As of this writing, science has yet to find the 'missing link' between man and his primate ancestors. Missing Link does not do that either, unless for some reason we are meant to think both Bigfoot and Yeti are said link. Forgettable but pleasant enough for very small children who should find the colors and world travelling of interest, Missing Link is fine enough without being anywhere near great.
Intrepid adventurer Sir Lionel Frost (Hugh Jackman) is desperate to join the "Society of Great Men", but his searches for mythological creatures such as the Loch Ness Monster make him a laughingstock in explorer circles. He receives a message from the United States, saying that the writer can lead him to Sasquatch (aka Bigfoot). Travelling there, he finds that the writer IS said Sasquatch, whom Sir Lionel dubs "Mr. Link" (Zach Galifianakis).
Mr. Link is the last of his kind and asks Sir Lionel for help in taking him to Link's cousins, the Yeti in the Himalayas. With Mr. Link as definitive proof that he isn't bonkers, he agrees, but needs the map of his frenemy's widow, fiery Latina Adelina Fortnight (Zoe Saldana) to get him to Shangri-La. Adelina is not about to give him anything, so after some pilfering and with pursuit by rustic hitman Willard Stenk (Timothy Oliphant), Adelina and Lionel join forces.
Lord Piggot-Dunceby (Stephen Fry), who despises Sir Lionel and has hired Stenk to kill him, is enraged that not only has Lionel found a real Sasquatch, but that they are about to find the Yeti. Some kind of chase begins, but the snobbish Yeti are not welcoming to their 'country cousin' and 'redneck'. Ultimately, Sir Lionel finds there are more important things to life than being among not-so-great men. While he joins forces with Mr. Link, who has taken the name of "Susan", Adelina parts their company as friends, each pursuing new adventures.
There isn't that much of a point in Missing Link. At a brisk 94 minutes the film is very light entertainment. There isn't much if any of an actual plot as there is a strange muddle of thoughts running through the film. The idea of proving Sasquatch is real is pretty much forgotten once Mr. Link asks to go to see his cousins. Why Lord Piggot-Dunceby despises Sir Lionel or works to thwart him when Sir Lionel almost always comes across as hopelessly inept is left unexplained.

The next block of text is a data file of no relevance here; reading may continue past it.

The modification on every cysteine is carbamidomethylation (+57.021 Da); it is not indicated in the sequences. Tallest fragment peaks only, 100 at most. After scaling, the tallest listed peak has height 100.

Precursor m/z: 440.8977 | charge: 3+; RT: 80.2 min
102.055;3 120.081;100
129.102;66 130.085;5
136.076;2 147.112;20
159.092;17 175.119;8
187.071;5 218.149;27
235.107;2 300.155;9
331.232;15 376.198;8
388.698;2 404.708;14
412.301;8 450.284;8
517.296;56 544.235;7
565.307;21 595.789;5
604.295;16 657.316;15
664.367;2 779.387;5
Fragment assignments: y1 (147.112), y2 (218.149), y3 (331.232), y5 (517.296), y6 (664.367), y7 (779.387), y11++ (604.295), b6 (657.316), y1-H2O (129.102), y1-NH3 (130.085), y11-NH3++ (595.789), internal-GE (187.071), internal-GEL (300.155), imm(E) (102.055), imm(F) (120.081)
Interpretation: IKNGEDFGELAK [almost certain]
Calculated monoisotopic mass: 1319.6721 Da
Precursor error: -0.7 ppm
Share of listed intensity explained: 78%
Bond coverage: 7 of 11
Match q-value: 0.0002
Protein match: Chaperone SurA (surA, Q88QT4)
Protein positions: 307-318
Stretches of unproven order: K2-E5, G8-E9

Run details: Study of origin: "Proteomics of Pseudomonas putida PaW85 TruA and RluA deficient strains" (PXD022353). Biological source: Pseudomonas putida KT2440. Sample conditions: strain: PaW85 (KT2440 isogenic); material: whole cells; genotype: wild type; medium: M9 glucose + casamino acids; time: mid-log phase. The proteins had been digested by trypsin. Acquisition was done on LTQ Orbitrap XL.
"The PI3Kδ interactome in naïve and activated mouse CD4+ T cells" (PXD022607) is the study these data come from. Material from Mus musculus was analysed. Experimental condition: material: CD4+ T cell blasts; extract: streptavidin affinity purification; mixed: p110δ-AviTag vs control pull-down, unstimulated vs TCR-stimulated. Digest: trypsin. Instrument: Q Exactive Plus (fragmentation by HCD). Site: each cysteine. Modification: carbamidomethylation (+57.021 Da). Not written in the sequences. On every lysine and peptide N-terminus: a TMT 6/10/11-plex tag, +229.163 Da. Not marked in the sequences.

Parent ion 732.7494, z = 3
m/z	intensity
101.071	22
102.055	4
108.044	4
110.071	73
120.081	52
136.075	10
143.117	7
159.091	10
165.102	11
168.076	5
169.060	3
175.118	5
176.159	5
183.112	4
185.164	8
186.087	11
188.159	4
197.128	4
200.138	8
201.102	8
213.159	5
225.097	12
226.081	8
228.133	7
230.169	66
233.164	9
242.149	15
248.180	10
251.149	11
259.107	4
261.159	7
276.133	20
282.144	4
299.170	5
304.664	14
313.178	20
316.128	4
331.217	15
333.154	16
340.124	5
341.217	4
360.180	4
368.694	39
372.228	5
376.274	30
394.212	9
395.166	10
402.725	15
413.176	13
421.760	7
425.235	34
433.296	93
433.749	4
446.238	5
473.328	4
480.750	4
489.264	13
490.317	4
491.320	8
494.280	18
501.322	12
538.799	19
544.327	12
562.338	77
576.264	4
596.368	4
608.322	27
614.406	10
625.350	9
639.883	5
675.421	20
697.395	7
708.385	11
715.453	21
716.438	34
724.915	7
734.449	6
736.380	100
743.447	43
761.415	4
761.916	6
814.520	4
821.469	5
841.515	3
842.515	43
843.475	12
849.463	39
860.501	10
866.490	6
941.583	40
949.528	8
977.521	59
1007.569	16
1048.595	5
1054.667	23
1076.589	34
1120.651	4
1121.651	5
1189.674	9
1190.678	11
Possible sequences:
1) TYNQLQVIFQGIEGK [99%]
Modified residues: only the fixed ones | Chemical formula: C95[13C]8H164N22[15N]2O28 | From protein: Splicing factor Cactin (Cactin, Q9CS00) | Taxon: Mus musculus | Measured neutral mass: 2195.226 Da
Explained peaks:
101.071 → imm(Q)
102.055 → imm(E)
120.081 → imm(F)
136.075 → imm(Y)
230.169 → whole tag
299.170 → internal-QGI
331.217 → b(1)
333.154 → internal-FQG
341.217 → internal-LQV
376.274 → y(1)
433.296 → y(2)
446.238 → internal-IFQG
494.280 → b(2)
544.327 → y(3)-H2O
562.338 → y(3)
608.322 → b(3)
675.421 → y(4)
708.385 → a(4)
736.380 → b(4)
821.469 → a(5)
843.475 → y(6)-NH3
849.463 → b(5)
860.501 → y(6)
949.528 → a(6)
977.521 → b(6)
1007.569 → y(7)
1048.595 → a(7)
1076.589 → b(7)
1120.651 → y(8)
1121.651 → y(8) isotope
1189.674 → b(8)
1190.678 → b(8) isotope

However, I sense that Missing Link is less interested in a story than in its look, and Missing Link is a film bathed in pleasant images. There is a nice sense of Victorian period piece look to the film, from the opening search for Nessie to the Himalayan realm of the Yeti and the California Fortnight hacienda. The richness in detail of forests and ice palaces to Tibetan huts is extremely impressive and all that makes you forget that there isn't much there.
The film really does best in the lead voices. It's curious that Galafianakis' voice was the only one I recognized despite him not having a distinct voice in the Benedict Cumberbatch mold. He plays Susan/Mr. Link as an innocent, taking all things literally and with sincerity. He's an endearing character that children will giggle at with affection. Jackman's haughty but lovable Sir Lionel is also pleasant, someone who is more a rakish rogue than genuine villain. Saldana's Adelina was 'fiery' but also sensible. "Why am I always dangling?" she shouts at herself, aware of the silliness of it all.
Missing Link is pleasant and harmless. By no means particularly 'good', it does have exceptional animation work and a nice, sweet manner with a positive message about judging others by who they are not what they look like. I imagine small children will like Missing Link; while perhaps parents or adults may find it a bit of a chore the colors and details may be enough to pass the time.